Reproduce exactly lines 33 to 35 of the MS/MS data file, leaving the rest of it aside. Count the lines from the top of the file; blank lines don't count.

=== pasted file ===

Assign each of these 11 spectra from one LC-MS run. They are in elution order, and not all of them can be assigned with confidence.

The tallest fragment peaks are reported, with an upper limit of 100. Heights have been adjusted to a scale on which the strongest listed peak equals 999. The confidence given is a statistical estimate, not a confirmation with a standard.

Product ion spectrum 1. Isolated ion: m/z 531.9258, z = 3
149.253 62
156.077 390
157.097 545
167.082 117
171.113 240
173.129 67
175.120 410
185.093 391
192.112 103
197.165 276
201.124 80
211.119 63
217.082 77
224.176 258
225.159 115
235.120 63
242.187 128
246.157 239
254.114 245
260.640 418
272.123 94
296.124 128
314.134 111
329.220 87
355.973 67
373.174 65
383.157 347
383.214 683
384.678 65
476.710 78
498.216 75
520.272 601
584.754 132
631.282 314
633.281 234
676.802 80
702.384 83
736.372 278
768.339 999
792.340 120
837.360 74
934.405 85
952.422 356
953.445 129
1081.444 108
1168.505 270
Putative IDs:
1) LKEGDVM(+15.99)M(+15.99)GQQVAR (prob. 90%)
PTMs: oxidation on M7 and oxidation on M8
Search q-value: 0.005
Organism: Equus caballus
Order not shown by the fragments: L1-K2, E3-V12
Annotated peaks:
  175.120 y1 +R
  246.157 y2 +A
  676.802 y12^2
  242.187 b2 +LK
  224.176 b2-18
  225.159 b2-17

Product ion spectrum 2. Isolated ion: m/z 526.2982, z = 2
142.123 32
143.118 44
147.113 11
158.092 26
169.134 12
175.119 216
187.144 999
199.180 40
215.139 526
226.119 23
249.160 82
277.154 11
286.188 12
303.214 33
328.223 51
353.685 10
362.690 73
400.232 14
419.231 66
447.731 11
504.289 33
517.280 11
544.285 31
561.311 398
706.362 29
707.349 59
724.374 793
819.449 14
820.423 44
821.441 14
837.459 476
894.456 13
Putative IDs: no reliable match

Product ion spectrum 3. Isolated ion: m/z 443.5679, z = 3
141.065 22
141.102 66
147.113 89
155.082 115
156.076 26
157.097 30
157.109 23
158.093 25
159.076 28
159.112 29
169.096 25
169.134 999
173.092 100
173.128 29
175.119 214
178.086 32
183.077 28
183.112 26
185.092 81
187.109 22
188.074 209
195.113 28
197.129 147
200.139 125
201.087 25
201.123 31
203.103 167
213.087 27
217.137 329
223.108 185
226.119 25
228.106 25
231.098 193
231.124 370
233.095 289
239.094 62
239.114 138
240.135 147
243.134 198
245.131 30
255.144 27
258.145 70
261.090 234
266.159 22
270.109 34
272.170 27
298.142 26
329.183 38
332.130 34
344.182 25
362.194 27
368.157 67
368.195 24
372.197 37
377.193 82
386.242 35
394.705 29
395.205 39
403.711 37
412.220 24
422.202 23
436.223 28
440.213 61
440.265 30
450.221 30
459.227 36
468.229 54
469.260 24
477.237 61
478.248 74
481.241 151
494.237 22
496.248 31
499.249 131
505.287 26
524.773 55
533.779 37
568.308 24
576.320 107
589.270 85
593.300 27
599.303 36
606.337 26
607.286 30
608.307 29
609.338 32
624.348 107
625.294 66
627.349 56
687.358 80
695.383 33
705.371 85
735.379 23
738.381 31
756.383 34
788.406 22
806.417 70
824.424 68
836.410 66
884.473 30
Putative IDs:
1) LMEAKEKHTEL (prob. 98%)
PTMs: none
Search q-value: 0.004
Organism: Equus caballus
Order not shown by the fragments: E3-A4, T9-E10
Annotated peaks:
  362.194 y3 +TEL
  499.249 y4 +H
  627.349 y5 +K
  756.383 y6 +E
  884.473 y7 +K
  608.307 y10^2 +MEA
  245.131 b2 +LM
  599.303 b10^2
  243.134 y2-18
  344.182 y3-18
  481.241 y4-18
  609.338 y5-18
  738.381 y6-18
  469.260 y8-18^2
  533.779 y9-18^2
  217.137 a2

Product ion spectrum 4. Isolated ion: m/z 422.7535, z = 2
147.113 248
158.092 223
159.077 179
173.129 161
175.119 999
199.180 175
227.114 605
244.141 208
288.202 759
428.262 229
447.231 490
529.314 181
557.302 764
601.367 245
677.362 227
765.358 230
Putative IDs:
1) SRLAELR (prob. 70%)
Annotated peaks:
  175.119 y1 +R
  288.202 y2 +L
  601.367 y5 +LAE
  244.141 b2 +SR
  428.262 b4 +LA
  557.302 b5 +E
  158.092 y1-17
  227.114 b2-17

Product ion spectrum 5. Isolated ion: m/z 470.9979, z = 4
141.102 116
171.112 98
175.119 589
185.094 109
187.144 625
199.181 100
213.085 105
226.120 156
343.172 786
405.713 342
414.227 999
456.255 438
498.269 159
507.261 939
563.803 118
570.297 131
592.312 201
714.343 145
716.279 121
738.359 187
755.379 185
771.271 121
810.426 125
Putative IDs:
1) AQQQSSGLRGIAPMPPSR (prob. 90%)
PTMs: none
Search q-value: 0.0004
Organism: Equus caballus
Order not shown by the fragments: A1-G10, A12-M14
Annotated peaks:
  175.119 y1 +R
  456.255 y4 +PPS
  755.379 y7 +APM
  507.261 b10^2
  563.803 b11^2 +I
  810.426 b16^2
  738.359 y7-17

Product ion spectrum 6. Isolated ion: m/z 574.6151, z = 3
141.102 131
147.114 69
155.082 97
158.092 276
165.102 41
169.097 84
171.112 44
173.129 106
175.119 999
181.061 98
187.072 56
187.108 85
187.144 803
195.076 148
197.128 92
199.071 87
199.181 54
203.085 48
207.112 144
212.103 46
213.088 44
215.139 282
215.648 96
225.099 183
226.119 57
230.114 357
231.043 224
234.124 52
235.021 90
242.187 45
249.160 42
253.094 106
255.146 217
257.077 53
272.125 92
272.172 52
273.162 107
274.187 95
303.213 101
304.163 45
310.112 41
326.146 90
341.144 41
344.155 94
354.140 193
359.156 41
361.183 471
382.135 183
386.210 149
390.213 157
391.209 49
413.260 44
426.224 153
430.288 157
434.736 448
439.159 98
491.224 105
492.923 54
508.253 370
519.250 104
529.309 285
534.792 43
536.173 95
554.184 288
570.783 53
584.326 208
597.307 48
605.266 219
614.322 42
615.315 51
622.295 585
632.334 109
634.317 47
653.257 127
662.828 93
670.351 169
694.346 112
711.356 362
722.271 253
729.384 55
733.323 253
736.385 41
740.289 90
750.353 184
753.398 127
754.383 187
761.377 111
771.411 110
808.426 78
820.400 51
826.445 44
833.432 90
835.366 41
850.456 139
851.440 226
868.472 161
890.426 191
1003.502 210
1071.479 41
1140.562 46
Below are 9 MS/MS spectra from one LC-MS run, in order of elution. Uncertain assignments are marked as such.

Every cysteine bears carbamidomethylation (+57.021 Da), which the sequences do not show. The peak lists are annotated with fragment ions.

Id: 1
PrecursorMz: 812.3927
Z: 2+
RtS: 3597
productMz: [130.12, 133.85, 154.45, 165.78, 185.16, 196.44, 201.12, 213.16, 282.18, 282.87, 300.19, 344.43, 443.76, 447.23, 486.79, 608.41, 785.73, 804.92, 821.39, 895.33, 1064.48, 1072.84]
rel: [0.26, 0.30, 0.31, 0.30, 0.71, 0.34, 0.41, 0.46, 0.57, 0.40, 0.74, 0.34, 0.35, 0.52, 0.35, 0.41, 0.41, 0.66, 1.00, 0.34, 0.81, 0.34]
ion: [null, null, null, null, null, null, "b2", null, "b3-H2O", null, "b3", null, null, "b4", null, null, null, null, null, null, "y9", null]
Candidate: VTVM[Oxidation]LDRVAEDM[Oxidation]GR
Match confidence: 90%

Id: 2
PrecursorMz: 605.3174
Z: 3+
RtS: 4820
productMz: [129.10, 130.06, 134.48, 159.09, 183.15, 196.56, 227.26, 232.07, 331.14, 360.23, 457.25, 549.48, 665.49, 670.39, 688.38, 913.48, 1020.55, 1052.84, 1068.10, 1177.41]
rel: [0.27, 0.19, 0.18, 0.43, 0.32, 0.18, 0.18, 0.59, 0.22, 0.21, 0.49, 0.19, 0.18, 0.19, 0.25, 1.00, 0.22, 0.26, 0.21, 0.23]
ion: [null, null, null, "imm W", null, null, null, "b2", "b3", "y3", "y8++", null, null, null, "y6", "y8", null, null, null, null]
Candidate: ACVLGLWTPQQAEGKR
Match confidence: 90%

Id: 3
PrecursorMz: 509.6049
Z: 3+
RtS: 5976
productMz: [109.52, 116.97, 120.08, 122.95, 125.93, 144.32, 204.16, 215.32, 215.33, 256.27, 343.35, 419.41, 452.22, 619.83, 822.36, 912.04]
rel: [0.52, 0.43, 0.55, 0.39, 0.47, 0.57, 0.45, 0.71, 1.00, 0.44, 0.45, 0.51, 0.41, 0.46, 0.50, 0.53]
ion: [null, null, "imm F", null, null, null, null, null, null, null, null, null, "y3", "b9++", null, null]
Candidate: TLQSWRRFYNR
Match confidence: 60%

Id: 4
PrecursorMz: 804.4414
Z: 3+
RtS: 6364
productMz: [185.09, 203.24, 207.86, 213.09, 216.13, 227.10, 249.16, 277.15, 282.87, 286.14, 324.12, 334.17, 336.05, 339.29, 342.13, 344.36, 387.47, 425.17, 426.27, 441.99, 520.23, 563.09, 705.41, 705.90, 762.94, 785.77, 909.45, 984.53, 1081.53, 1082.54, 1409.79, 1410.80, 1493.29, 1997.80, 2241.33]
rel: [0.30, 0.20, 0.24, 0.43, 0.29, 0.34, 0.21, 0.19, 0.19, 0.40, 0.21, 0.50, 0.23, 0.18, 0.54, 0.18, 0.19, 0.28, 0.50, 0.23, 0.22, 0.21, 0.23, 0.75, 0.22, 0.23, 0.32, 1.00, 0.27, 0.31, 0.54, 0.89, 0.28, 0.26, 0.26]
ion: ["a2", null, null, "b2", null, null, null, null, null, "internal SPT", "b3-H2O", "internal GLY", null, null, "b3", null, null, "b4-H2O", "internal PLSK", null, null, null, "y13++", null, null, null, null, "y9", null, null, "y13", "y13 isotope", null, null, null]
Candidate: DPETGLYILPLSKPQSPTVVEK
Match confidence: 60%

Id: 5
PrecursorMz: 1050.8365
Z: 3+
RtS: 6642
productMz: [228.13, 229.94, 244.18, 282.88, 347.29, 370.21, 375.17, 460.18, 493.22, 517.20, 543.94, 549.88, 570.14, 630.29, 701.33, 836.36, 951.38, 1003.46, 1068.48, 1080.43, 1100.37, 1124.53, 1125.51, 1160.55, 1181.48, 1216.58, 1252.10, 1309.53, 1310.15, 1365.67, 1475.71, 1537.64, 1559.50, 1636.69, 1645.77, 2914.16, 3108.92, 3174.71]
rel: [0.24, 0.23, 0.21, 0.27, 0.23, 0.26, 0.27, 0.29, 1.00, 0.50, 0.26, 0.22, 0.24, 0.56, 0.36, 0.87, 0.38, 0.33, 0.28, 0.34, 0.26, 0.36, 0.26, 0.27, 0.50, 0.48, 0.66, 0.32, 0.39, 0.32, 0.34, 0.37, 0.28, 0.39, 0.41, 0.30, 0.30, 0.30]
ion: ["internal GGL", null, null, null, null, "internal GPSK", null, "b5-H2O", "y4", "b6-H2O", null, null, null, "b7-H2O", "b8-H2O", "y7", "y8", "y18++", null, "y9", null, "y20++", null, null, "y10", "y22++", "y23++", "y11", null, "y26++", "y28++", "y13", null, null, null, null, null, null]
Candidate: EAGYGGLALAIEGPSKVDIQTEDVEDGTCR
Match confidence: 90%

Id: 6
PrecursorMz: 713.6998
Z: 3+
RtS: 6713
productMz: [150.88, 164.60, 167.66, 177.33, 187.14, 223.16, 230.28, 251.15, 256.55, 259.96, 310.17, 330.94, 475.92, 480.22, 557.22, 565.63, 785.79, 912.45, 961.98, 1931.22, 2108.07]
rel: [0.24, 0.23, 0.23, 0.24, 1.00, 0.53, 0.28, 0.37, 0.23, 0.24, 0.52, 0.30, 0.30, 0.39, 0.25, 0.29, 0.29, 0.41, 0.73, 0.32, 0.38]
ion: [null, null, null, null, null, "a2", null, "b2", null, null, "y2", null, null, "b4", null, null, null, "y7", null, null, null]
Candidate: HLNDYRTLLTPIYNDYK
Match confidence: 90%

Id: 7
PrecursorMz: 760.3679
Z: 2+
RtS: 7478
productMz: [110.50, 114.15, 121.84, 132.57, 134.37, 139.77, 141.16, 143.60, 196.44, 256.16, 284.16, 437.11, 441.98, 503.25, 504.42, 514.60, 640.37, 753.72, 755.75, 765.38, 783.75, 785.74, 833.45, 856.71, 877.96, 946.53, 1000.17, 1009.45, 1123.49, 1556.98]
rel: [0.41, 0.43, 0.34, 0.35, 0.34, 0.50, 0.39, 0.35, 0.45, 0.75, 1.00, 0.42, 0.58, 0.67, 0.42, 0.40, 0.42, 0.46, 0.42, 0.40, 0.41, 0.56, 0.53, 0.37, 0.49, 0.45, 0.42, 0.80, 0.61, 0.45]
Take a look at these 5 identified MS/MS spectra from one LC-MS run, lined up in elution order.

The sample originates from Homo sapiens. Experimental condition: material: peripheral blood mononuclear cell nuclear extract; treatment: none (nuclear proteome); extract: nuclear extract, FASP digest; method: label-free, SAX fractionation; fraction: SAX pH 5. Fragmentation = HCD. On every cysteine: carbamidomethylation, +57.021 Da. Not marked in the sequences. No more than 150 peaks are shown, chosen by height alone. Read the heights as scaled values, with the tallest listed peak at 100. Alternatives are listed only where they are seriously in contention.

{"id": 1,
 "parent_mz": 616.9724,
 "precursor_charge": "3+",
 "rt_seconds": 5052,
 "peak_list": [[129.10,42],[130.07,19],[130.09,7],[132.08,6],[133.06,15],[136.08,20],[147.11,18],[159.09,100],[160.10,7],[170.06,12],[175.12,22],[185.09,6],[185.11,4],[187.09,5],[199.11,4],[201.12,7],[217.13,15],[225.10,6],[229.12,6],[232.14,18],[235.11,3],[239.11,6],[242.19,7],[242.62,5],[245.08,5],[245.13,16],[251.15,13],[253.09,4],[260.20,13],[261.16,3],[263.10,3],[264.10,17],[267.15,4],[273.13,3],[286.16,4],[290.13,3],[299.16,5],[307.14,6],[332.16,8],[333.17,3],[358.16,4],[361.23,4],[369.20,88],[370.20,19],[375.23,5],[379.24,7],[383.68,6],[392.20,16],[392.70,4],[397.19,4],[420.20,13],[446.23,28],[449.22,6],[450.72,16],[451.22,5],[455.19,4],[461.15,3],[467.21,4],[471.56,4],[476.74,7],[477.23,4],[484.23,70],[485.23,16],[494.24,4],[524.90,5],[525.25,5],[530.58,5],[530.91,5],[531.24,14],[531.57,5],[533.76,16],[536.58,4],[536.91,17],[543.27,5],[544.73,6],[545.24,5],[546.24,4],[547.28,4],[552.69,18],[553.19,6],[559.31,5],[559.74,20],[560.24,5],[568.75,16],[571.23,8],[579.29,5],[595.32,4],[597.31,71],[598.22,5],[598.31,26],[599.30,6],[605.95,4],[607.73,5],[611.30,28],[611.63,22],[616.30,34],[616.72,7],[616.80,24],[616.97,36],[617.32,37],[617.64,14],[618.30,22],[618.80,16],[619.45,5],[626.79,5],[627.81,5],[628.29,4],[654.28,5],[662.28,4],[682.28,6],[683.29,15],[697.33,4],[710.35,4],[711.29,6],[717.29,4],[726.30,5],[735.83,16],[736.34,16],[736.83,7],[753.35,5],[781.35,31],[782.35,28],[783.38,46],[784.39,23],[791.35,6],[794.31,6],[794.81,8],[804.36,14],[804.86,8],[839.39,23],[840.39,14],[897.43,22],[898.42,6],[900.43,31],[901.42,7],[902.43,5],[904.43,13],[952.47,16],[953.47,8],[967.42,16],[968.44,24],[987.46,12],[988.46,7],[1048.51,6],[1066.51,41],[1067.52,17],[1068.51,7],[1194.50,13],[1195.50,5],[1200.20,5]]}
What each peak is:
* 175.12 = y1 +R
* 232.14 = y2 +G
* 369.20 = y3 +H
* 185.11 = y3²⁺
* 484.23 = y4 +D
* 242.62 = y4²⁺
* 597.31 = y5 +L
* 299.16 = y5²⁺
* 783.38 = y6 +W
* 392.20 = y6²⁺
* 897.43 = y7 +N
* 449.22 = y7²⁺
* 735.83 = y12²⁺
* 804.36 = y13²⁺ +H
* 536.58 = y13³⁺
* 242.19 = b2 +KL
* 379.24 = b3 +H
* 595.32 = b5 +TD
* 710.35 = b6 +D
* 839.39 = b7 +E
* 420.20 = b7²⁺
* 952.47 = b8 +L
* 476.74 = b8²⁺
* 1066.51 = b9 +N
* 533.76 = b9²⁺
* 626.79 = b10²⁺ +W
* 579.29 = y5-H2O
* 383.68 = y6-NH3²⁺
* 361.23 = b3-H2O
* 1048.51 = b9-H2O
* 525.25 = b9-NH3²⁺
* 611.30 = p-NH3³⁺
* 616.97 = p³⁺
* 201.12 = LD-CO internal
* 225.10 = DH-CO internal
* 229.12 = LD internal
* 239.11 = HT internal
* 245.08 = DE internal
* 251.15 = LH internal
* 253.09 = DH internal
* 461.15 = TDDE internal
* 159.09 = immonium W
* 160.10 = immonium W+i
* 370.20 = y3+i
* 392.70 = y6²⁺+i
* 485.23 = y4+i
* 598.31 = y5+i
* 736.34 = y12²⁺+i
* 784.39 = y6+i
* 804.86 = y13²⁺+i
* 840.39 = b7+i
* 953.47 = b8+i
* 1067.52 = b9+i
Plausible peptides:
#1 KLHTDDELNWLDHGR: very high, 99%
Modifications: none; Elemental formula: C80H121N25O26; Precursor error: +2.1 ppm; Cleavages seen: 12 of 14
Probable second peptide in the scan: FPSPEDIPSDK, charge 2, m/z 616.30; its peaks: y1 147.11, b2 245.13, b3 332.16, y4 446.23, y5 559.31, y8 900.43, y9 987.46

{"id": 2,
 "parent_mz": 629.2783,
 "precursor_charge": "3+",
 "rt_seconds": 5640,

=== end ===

476.710 78
498.216 75
520.272 601